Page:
2016 / Nature / Pets

Wolves and Vultures

  • Photographer
    Andrew McGibbon

I am acutely aware that as humans we are the only species to become aware of the world we live in - we don’t view nature as something abstract or removed from humanity but rather, it is through our eyes and minds that nature fully exists. We are both participators and spectators in the natural world, beholders of its beauty and agents of its destruction. Familiarity breeds contempt says the old adage, and in the age of the internet there are very few of us in the developed world that have not seen many many images and videos of wildlife - it’s become so familiar and yet at the same time so removed. You may have seen a jaguar attack and kill a caiman from the comfort of your fibre optic connected home, but have you ever seen a jaguar? It seems that the more we know of the world the less caring we become of our home. The more we connect to the internet, the more disconnected we become to the natural world that has cared for us for so long. As I write this, I am awaiting the results from a deep ancestry test that I had done through the Genographic project. It’s going to tell me where my ancestors traveled, where they split to form different groups and what percentages of the different human DNA strings make up me. I am in effect the genetic portrait of all my ancestors. Parts of them are in me and within my DNA lies some memory. This genetic memory leads me to yearn for the wild, for the hunt, for the fight. I yearn for adventure and I know that you do to. It’s in us all because we all have the same origins. I believe that the disillusionment of the 21st century that seems to plague so many of us Homo Sapiens comes for the fact that we have become so removed for what we have always known. Nature. The Wild I can imagine two ever-present traveling companions my ancestors had as they traveled the plains, traversed the mountains and explored the forests - The wolf and the vulture. For such a long time wolves, along with our cousins the Neanderthals, were in direct competition with humans as apex predators. They would have been on our minds every day, stories would have been passed on from generation to generation about close encounters and conquests. Yet at some point, it seems that the wolf became our ally. According to Professor Pat Shipman of Pennsylvania State University “At that time, modern humans, Neanderthals and wolves were all top predators and competed to kill mammoths and other huge herbivores. But then we formed an alliance with the wolf and that would have been the end for the Neanderthal.” Her main emphasis seems to be on the success of modern humans over Neanderthal but there is also the amazing idea that this could be the beginning of man's best friendship with the dog. Remember, the scientific name for wolf is Canis Lupis and for the domesticated dog it’s Canis familiaris! Dogs descend from wolves. They have been around us and part of us for a lot longer than we think. Again, there is most likely a genetic memory at play in the way dogs and humans respond so emotionally toward each other. Besides the domestication of the wolf that led to the development of the dog, there would have been untamed rival wolf packs everywhere our fathers went. It must have been wild! Kill or be killed, hide and seek, outsmart or overpower, every day for everyone. We were involved, we were deeply connected. Similarly, the vulture would have been an ever present figure in our ancient landscape. Providing critical services to the ecosystem, they were as they are today the ones cleaning up after the hunts of man and beast - circling would have been seen from miles away - a constant reminder that death was around the corner. Both wolves and vultures were ever present and they both carried with them myth and mystery. Today we feel fear toward the wolf and revile at the idea of vultures. We fail to see them as part of us, aesthetically magnificent and functionally beautiful. My aim in all my animal work is to create new and fresh appreciations for these creatures, to highlight our inter-connectedness and to challenge long held beliefs or ideas that hinder or prevent true conservation. These images were created in front of an audience. All the colour and smoke you see was actually there and has not been added afterwards. For me, the creation process is just as important as the finished product and by inviting people in to witness the art and to meet the animals, I am reinforcing the ideas that I am trying to get across. Let’s celebrate the natural world, cherish it and work for it. Don’t sit by and watch people ruin the environment - tell them of its beauty, show them it’s glory. And for yourself, get out of the city, build a fire, climb a mountain. Rekindle your intrinsic connection with the biosphere. We are wild. We are nature.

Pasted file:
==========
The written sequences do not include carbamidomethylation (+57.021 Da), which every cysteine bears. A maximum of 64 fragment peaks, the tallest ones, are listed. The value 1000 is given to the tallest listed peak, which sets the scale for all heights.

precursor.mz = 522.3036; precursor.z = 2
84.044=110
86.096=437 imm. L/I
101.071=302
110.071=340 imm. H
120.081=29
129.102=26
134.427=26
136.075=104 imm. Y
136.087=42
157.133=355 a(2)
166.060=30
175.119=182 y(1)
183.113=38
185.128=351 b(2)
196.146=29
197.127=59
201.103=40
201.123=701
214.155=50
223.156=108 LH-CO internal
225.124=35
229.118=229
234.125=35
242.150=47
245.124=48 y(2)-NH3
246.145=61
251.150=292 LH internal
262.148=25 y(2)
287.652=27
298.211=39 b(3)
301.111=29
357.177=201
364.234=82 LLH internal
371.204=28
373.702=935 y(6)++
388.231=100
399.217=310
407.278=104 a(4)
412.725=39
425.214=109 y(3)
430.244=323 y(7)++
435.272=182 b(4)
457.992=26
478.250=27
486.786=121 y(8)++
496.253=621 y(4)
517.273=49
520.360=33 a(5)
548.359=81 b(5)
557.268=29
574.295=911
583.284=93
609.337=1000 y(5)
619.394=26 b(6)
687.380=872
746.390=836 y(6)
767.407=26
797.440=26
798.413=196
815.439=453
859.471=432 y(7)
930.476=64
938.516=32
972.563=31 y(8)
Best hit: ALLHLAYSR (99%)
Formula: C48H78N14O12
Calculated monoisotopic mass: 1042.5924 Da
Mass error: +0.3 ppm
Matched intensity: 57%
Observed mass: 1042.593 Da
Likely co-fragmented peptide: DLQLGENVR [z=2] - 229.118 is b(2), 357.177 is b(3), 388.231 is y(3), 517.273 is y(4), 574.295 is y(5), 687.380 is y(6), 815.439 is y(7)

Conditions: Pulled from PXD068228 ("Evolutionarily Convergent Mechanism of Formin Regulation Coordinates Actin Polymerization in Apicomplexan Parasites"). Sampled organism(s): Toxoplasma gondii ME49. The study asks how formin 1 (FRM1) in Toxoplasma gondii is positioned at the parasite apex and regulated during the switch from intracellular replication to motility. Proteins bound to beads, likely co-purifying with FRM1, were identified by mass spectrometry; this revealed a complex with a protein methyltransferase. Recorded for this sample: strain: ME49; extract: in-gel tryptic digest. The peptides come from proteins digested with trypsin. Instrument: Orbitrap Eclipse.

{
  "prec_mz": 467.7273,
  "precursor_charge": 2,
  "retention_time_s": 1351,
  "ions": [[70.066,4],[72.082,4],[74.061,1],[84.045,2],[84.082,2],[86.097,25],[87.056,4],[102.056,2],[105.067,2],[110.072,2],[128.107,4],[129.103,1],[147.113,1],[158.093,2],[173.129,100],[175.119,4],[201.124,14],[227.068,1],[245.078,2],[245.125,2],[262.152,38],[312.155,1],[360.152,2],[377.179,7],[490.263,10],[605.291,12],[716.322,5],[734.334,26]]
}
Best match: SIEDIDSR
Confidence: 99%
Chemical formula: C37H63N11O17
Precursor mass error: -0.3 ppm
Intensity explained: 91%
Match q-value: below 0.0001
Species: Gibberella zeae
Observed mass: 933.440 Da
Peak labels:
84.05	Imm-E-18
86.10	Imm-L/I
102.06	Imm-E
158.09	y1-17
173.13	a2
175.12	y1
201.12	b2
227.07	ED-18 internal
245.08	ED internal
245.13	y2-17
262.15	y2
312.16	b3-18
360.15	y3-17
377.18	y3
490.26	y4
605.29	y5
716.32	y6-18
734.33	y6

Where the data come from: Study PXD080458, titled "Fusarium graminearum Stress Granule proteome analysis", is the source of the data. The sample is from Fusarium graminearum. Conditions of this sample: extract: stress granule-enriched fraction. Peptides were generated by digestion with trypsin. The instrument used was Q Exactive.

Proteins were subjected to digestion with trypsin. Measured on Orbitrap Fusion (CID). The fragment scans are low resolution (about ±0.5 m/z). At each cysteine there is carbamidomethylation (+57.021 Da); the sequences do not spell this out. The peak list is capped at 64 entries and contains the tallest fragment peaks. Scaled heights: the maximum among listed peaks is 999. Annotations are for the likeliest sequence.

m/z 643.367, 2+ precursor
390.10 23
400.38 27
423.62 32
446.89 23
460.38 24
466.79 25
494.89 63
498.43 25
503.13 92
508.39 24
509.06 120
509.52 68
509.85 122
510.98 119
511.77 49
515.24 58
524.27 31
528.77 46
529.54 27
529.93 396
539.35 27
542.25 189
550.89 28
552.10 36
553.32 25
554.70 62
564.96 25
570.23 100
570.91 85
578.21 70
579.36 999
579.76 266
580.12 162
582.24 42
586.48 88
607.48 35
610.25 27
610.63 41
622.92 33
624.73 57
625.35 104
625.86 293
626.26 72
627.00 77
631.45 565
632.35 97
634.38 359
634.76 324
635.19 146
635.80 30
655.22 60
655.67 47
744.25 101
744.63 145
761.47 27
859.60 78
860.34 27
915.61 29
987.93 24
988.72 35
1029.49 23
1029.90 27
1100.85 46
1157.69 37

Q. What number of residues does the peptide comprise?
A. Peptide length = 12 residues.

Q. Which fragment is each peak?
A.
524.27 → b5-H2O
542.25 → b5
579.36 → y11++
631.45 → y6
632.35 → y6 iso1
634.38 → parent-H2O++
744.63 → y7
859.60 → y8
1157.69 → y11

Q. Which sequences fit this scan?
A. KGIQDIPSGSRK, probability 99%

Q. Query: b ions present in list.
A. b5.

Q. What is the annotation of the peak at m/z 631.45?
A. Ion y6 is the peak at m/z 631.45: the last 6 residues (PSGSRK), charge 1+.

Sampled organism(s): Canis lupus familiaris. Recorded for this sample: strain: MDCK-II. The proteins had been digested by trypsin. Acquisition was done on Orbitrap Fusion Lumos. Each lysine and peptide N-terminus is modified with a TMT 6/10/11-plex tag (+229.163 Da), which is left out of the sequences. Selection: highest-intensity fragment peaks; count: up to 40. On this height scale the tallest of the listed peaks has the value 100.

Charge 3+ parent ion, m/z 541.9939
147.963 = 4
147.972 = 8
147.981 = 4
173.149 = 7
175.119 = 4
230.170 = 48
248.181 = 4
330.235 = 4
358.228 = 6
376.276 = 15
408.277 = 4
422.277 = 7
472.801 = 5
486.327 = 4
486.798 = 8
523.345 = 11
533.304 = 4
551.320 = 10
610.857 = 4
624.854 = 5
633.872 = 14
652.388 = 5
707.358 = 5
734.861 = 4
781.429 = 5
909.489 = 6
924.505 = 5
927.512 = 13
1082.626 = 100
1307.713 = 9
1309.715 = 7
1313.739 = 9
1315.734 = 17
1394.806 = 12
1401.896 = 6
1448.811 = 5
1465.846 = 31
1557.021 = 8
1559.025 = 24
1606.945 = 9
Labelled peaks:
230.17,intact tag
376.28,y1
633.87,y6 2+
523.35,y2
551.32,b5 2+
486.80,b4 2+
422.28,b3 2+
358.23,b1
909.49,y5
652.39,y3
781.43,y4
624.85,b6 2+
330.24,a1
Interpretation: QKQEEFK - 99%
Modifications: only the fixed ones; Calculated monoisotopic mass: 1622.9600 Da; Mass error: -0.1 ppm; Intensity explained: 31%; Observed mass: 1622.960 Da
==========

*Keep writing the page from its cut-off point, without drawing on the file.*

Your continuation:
Andrew McGibbon is a photographer based in London. He specialises in photographing animals with flash.